Student Fee Board Facing Discrepancies Between Handbook, Operating Guidelines
In its cycle to determine the 2018-2019 student fee level, the Student Fee Board chose to close its deliberation meetings from the public, and therefore from all those who will pay the fee — Penn State students. Student Fee Board Chair and Student Body President Katie Jordan says the intention was not to keep things hidden and emphasized members weren’t voting at these meetings.
“It wasn’t meant to hide transparency or anything like that at all,” Jordan said. “It was more just for logistics and making it more smooth for when we did vote. It wasn’t like there was any votes taken, it was more of the recommendations that were provided and presented on [Wednesday].”
Intentions aside, holding closed meetings is a direct violation of the Student Fee Board Handbook. However, it’s permissible under the University Park Student Fee Board Operating Guidelines, which the board adopted on October 13.
“The reason why we [created the Operating Guidelines] was just because there wasn’t really anything in the handbook that talked about procedural things, so like what a quorum was, what would happen if the chair was absent, how a chair is elected, if there’s a secretary,” Jordan said. “Things like that weren’t necessarily explicitly stated, and we wanted to make sure that those were there for the future just to guide them for guiding principles.”
The Operating Guidelines of the University Park Student Fee Board outline procedures for meetings and hearings:
Article XIII: The Chair of the Fee Board shall be able to determine the meeting schedule and be able to add or remove meetings as needed, based on new business or the hearing schedule. The Chair shall also be able to call closed meetings of the Board for deliberation as well as personal matters. Each unit that presents shall have approximately 20 minutes to present and 20 minutes for questions.
The Student Fee Board Handbook includes the following:
Section 1.1: The use of this fee should be public knowledge and actively reported to students. Meetings and official business of the Student Fee Board shall be open to the student body.
Section 1.5: All meetings of the three bodies of the SFB are open to the public with all times and locations communicated to the student body.
Section 3: All hearings/meetings will be public, including deliberation and voting, and advertised to student media.
It’s not rocket science to see the discrepancy between the Board’s documents.
“The handbook obviously was what the Student Fee Board was founded on, but there was a lot of things that weren’t necessarily clear, so I think that, although it states that the voting is public – voting was public – deliberations for the most part were,” Jordan said. “But the ability to call closed meetings, like it’s stated in the operating procedures, for personnel matters or if I feel the need to do that. They kind of work together and I would say that since the operating procedures were adopted most recently, that’s what we were following.”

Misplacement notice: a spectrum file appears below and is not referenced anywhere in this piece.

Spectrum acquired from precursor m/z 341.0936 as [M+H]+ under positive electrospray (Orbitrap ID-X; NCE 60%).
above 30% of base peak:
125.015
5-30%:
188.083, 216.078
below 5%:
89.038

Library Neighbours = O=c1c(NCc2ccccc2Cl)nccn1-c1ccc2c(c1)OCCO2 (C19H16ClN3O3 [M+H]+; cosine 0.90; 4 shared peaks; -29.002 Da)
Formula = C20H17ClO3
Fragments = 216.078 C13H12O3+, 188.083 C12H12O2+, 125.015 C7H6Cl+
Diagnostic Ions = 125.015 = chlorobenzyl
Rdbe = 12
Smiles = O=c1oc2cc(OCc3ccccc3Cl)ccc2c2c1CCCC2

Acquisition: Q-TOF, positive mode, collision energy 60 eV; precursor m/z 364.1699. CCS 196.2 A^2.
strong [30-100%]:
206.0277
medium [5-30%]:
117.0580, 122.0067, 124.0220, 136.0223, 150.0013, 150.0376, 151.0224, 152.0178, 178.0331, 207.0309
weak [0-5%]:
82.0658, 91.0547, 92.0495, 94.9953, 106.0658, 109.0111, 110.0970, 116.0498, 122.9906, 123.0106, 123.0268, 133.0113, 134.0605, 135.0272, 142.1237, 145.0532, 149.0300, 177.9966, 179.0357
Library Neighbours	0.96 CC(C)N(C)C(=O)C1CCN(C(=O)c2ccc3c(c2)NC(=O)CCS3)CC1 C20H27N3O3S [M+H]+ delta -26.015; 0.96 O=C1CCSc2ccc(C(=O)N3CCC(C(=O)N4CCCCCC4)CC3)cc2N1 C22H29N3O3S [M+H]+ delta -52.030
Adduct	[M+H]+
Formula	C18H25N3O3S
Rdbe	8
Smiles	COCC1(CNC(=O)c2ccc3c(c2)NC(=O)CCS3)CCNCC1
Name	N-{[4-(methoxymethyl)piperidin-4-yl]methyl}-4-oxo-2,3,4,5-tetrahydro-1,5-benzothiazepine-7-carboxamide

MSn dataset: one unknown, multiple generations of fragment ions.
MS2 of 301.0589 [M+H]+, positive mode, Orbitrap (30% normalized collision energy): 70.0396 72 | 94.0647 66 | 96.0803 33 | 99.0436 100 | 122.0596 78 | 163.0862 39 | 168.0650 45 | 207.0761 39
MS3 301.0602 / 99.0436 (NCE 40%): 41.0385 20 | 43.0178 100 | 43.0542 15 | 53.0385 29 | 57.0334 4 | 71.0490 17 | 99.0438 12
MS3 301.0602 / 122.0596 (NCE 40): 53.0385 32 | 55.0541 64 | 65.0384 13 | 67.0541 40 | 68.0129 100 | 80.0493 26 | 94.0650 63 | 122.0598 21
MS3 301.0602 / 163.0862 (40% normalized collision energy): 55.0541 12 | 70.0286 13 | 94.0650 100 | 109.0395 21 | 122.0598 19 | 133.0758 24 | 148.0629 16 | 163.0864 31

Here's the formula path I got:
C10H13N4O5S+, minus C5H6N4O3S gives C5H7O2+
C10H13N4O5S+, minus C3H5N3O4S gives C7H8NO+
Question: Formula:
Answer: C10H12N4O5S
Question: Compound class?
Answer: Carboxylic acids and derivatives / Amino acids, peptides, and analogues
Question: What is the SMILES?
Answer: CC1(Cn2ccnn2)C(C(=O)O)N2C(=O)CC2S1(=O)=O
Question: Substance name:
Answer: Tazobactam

Section 1.7 of the handbook states, “Any proposal that alters, replaces, or changes existing guidelines and/or policies as written in the SFB Handbook must be submitted to each of the fee boards and the Steering Committee in its final form at least ten (10) academic days prior to voting on said proposal. Changes approved by the SFB become effective on the first day of the following Maymester.”
Notably, the Operating Guidelines passed in October only apply to the University Park Student Fee Board, so it’s not entirely clear how such a policy addition fits into this guideline. At any rate, the Operating Guidelines were deemed effective immediately rather than on the first day of the following Maymester.
“For the future, I would recommend future boards make it more consistent, or they can have that conversation when they want, but for this year, we decided to do that just because it was…kind of disorganized in a sense of not knowing what was happening in those meetings [last year] where the deliberation was occurring with figuring out logistics of the fee that no one really knew besides the people on the board what was going on anyway,” Jordan said. “So it’s not like we were breaking the handbook, but just in addition to, maybe adding like an additional clause. The operating procedures are more for like ‘what to do’ scenarios. The handbook is more guiding, if that makes sense, and why it was founded and what the makeup is.”
Though the Student Fee Board Handbook is far from a notarized legal document, it serves as a de facto contract between the board and the student body. And the board hasn’t held up its end of the bargain.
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